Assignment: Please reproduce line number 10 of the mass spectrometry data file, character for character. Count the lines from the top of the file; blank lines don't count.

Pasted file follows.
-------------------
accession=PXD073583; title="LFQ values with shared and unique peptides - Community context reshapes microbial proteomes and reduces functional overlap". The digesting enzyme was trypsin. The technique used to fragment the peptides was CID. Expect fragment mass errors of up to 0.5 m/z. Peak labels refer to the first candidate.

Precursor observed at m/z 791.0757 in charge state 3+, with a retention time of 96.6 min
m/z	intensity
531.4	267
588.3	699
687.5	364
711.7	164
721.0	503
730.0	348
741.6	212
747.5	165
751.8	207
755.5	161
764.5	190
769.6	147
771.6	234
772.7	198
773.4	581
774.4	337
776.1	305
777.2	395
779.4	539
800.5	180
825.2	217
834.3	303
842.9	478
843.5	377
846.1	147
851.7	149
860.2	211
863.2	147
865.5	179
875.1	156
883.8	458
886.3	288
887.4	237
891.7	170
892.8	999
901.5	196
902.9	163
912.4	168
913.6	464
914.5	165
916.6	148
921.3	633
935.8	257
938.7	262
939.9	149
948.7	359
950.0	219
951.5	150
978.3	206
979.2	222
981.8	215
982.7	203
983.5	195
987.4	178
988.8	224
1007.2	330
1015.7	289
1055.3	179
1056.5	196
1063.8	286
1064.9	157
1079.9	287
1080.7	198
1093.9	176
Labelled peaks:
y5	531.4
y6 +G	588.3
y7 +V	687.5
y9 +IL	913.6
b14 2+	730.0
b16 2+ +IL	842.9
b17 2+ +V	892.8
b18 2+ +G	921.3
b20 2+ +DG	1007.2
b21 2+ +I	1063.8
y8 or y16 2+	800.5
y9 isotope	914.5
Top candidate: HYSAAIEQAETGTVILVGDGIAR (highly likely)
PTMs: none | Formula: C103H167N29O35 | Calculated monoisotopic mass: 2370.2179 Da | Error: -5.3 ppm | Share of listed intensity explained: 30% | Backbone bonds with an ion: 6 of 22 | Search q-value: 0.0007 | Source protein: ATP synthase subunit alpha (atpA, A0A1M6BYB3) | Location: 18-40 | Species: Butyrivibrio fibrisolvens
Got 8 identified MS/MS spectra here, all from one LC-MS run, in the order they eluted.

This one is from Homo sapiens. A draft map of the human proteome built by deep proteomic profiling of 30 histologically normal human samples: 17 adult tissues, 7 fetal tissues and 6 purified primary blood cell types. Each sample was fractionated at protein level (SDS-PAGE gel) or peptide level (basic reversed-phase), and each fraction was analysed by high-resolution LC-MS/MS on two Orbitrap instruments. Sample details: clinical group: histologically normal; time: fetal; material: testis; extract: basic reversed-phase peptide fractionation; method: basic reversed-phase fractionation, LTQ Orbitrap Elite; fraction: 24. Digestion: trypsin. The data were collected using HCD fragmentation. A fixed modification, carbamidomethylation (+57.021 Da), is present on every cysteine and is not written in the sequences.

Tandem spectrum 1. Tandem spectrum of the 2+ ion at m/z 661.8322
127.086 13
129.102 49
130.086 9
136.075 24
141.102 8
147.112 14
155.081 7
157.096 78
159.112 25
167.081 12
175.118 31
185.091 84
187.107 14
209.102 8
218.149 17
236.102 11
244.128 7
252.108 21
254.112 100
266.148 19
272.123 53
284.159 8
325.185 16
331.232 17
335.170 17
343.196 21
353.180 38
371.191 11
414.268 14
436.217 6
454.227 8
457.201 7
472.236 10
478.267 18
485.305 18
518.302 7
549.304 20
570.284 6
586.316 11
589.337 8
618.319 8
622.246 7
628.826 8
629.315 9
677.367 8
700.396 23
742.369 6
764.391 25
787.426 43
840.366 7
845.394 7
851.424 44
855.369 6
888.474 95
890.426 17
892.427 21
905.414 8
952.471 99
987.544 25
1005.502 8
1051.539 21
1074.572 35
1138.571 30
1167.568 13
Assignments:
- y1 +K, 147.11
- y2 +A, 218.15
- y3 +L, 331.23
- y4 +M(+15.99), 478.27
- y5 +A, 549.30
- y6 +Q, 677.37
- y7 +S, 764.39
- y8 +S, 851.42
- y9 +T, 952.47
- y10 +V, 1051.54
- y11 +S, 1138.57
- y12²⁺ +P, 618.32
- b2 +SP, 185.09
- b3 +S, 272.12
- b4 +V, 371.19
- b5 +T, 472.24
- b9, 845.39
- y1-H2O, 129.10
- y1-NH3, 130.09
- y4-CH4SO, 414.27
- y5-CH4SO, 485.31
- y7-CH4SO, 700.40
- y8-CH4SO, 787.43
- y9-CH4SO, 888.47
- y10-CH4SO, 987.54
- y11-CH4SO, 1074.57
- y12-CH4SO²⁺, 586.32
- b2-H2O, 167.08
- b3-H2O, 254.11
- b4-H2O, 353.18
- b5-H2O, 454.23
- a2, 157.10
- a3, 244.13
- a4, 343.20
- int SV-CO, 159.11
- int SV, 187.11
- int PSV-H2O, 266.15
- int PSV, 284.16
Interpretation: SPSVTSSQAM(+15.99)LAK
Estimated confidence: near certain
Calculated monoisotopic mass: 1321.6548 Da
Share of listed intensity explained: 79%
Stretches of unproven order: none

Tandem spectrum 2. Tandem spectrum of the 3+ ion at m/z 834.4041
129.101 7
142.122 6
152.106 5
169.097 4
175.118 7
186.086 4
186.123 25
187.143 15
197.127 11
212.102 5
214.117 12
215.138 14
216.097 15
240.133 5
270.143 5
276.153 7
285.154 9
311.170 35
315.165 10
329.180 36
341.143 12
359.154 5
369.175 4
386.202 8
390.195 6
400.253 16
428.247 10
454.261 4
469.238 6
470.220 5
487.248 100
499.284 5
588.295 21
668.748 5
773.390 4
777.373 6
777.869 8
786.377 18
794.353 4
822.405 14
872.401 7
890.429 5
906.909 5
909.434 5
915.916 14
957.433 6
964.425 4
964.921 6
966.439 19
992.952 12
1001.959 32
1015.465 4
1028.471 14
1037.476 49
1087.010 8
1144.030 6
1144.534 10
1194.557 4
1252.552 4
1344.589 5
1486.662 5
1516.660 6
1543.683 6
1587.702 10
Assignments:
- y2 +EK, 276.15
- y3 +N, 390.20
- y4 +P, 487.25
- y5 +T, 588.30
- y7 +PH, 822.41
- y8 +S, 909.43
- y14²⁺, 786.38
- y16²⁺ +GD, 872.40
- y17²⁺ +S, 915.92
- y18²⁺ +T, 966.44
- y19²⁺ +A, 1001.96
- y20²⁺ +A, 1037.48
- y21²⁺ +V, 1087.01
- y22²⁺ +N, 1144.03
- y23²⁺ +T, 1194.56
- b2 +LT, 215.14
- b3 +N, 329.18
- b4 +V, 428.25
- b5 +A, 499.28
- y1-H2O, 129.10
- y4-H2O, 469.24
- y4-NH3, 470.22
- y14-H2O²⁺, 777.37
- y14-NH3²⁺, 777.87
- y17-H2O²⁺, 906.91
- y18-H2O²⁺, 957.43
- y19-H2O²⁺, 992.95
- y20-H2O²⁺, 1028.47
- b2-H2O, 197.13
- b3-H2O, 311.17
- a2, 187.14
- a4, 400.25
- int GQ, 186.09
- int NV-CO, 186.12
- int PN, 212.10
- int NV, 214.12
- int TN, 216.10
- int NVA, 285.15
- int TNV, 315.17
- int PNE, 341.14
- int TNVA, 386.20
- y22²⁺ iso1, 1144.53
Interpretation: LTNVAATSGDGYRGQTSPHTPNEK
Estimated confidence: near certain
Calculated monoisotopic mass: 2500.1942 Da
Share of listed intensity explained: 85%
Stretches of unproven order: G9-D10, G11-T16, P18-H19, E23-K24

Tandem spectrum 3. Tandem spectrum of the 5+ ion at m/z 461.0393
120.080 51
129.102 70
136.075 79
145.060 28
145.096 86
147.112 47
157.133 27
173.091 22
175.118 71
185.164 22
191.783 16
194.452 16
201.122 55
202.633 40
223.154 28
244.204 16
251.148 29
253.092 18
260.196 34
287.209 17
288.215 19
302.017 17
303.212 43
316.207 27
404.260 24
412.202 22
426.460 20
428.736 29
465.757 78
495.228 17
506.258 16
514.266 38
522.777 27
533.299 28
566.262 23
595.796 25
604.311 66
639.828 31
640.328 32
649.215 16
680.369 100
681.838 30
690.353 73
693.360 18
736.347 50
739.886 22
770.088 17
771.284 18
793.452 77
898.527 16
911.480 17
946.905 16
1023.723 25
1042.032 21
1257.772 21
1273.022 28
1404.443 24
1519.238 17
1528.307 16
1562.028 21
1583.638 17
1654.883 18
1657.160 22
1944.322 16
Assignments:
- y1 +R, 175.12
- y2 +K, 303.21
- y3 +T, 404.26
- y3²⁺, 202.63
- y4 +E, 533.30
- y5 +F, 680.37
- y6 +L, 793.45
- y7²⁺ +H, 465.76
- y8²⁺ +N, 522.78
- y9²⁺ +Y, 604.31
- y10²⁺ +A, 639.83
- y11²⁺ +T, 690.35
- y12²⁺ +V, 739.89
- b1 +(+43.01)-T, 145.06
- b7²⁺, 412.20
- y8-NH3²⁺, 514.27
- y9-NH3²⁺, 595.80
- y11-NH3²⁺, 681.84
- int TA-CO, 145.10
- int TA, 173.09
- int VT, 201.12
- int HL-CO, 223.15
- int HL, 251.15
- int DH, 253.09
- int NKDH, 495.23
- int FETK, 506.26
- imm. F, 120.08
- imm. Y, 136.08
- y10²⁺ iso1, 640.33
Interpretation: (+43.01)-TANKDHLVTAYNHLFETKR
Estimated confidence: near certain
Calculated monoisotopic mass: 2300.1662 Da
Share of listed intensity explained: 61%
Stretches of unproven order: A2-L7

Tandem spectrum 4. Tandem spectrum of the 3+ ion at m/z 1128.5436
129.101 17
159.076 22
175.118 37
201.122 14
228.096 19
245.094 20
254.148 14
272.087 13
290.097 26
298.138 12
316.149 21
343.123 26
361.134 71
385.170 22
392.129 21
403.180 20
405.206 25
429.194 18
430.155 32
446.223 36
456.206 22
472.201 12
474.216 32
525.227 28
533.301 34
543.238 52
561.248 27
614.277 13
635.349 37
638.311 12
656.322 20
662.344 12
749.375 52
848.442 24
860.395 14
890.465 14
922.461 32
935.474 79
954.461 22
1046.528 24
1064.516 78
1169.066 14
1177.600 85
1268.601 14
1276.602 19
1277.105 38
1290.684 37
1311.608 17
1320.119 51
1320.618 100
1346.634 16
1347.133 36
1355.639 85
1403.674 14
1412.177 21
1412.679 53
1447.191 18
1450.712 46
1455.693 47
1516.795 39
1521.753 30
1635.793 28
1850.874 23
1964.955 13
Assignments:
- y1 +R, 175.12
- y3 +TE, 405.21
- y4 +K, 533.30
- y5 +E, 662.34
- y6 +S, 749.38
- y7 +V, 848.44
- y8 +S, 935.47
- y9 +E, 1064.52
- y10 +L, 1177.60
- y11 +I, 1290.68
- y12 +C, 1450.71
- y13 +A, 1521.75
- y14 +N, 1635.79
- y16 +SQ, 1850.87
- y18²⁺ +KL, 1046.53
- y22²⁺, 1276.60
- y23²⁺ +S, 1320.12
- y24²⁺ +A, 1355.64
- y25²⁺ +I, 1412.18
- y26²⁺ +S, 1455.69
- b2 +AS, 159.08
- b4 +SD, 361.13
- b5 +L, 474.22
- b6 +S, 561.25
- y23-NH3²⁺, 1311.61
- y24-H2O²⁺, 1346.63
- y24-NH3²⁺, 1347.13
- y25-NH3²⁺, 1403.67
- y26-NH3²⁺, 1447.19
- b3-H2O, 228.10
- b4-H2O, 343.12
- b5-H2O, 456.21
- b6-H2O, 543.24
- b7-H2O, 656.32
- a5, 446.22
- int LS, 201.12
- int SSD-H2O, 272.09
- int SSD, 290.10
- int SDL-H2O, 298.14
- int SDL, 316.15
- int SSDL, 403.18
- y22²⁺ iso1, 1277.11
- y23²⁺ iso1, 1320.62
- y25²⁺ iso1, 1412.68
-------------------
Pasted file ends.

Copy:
741.6	212